Ideas have enriched the world, enabling progress and disrupting history, according to economist and historian Deirdre Nansen McCloskey, who will speak at Clemson University on Monday, Oct. 30, as part of the John E. Walker Department of Economics Tullock Lecture series.
A distinguished professor of economics and history, emeritus, at the University of Illinois at Chicago, McCloskey will deliver the Tullock Lecture, “Ideas Make Us Rich,” from 5-6:30 p.m. in the Tillman Hall Auditorium. Refreshments and informal discussion will follow the lecture.
In her book, Bourgeois Equality: How Ideas, Not Capital or Institutions, Enriched the World (University of Chicago Press, 2016), McCloskey says our accumulation of wealth over more than 200 years was the result of better ideas. These brainstorms created superior technology and drastically improved institutions, but the ideas themselves were formative. The point, in her view, is widely misunderstood by scholars.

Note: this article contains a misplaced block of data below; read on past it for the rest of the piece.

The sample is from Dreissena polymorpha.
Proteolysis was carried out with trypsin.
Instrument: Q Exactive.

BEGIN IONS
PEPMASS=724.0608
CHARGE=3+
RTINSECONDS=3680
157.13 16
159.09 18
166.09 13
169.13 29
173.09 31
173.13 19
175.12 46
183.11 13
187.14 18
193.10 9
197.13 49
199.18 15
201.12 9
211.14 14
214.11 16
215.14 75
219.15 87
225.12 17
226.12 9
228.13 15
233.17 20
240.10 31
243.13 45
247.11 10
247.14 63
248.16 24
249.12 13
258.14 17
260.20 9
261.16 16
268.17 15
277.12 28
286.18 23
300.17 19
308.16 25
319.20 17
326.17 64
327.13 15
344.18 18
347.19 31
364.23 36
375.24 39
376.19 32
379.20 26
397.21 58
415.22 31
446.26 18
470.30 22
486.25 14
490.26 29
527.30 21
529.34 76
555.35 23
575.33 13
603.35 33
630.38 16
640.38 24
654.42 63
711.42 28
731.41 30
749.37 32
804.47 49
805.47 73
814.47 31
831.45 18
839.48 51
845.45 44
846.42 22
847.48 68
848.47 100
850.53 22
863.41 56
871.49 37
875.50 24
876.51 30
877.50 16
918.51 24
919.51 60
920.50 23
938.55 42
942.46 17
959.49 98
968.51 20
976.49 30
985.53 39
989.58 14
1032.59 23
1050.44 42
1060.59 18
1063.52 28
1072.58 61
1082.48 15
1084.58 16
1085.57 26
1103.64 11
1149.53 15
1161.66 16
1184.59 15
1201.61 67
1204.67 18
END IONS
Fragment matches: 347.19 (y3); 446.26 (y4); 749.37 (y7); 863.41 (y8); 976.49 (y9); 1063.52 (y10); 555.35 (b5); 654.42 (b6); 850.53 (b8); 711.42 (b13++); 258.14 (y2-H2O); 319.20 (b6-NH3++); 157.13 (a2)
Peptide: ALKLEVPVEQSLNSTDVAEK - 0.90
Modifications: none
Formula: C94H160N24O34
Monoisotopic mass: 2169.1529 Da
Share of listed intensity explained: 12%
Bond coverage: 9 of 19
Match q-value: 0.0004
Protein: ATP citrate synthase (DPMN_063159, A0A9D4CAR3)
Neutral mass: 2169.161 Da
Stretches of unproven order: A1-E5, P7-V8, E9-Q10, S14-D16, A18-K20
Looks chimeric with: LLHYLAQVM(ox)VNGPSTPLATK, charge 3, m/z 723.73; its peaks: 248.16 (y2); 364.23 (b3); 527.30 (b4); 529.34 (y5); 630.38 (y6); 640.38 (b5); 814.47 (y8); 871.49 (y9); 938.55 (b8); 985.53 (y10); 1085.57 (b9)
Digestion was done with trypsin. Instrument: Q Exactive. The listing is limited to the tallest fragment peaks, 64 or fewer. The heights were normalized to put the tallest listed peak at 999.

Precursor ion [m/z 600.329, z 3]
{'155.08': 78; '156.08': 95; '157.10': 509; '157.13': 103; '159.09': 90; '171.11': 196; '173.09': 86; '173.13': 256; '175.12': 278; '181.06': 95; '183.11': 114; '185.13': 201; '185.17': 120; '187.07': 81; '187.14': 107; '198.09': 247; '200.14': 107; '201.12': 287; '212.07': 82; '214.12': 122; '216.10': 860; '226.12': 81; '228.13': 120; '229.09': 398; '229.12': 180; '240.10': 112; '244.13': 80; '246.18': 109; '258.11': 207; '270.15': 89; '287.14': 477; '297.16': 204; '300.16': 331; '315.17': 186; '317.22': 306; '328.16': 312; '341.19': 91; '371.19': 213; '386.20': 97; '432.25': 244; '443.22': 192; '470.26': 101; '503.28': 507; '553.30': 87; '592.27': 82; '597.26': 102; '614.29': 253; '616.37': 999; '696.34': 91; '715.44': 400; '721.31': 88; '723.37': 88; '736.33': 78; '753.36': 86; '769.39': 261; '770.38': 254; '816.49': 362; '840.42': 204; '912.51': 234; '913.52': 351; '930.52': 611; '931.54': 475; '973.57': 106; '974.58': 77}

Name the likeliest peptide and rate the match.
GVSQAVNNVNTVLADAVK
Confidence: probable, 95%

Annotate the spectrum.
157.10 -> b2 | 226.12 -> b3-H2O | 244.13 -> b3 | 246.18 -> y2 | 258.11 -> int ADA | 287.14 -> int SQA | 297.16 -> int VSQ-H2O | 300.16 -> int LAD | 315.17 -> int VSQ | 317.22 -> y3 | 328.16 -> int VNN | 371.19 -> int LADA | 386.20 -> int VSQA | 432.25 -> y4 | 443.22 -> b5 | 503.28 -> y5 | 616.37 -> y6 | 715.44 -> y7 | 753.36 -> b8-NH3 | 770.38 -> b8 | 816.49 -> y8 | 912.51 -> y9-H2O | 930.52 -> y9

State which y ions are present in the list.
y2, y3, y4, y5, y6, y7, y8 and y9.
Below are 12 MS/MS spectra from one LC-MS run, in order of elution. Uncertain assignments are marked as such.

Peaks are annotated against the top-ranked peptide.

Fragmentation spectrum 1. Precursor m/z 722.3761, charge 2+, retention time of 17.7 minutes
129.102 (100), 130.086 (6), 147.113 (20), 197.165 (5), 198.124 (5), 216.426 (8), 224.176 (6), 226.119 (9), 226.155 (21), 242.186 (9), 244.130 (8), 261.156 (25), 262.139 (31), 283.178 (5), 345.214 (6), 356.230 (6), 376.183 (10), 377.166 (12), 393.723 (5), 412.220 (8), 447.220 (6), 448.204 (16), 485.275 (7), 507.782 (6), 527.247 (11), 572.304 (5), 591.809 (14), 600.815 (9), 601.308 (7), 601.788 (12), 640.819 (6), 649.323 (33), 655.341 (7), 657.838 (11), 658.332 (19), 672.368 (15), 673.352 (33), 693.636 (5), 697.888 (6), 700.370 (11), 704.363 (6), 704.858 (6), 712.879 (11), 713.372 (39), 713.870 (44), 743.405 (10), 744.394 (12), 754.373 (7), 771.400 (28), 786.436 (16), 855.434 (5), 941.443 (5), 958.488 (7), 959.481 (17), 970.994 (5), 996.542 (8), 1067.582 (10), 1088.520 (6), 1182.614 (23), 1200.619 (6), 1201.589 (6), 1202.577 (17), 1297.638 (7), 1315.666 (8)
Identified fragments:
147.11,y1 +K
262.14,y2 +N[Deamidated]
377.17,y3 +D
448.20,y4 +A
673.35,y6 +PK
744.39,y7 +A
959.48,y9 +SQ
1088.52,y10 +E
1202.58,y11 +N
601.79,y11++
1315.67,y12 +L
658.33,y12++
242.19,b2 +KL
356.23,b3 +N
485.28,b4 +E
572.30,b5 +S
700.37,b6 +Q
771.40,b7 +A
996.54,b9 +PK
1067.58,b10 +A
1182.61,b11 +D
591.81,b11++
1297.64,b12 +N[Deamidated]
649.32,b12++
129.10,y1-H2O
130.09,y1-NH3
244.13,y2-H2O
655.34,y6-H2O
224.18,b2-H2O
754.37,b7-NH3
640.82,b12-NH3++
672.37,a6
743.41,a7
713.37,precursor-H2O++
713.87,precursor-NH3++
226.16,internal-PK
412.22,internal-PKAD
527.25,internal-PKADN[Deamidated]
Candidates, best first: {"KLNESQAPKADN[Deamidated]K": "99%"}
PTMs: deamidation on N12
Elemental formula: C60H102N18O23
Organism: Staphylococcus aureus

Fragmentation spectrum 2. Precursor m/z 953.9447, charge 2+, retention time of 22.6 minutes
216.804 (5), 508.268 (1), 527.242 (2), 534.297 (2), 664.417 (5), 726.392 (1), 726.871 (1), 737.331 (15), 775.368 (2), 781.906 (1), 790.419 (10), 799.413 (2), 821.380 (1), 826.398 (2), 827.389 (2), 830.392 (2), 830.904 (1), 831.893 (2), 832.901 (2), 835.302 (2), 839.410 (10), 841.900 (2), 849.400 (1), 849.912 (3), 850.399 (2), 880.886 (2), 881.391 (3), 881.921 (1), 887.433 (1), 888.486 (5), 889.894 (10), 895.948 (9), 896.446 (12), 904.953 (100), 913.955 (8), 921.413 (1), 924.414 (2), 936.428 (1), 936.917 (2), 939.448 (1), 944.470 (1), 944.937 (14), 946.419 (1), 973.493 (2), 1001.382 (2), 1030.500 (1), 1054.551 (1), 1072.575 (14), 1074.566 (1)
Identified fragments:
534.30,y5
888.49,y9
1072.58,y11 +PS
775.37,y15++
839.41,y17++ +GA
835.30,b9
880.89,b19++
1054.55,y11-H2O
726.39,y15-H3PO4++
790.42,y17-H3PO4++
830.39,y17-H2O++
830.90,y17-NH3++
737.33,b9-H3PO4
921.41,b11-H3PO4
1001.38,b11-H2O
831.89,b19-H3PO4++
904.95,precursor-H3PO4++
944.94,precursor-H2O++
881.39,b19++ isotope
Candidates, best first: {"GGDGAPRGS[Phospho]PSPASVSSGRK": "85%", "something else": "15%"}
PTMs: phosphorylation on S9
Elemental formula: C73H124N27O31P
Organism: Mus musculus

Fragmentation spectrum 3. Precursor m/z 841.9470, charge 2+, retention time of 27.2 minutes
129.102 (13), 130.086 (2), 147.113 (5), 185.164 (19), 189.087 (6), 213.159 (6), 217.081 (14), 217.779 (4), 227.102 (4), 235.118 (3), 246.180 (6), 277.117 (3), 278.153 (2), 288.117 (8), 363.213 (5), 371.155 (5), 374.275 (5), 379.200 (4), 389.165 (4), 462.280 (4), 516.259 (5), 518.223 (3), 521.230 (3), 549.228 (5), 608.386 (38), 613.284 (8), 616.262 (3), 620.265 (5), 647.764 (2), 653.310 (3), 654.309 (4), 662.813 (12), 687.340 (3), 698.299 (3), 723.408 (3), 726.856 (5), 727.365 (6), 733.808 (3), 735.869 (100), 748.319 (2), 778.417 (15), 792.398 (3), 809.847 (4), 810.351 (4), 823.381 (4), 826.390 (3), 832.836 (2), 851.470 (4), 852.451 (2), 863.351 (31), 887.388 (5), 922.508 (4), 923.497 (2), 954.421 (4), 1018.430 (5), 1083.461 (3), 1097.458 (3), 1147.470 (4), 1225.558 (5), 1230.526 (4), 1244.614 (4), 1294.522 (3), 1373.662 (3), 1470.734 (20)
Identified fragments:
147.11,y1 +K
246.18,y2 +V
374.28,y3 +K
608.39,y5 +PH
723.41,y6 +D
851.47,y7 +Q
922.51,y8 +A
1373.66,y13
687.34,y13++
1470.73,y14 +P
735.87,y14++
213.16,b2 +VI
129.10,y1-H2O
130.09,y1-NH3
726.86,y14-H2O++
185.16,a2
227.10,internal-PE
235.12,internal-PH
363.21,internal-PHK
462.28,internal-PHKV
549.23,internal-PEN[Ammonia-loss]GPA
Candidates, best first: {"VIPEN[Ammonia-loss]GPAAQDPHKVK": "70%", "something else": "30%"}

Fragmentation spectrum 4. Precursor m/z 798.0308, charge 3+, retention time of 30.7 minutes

“Our riches did not come from piling brick on brick, or bachelor’s degree on bachelor’s degree, or bank balance on bank balance, but from piling idea on idea. What made us rich are the ideas backing the system, which is often misleadingly called modern capitalism.”
McCloskey says many believe the rich have become richer and poor even poorer, but by the standard of basic comfort in essentials, it’s the poorest people on the planet that have gained the most.
“Liberty was the key to the Great Enrichment, or modern economic growth. Inequality of financial wealth goes up and down,” she said in a recent article, “but long term, it has been reduced.”
The Tullock Lecture series is sponsored by the Information Economy Project (IEP), housed in the John E. Walker Department of Economics at Clemson.
The IEP is directed by Thomas W. Hazlett, H.H. Macaulay Endowed Chair of Economics. For more information on the lecture or the activities of the IEP, go to https://www.clemson.edu/centers-institutes/iep/index.html. Please direct any questions to Will Jackson email@example.com.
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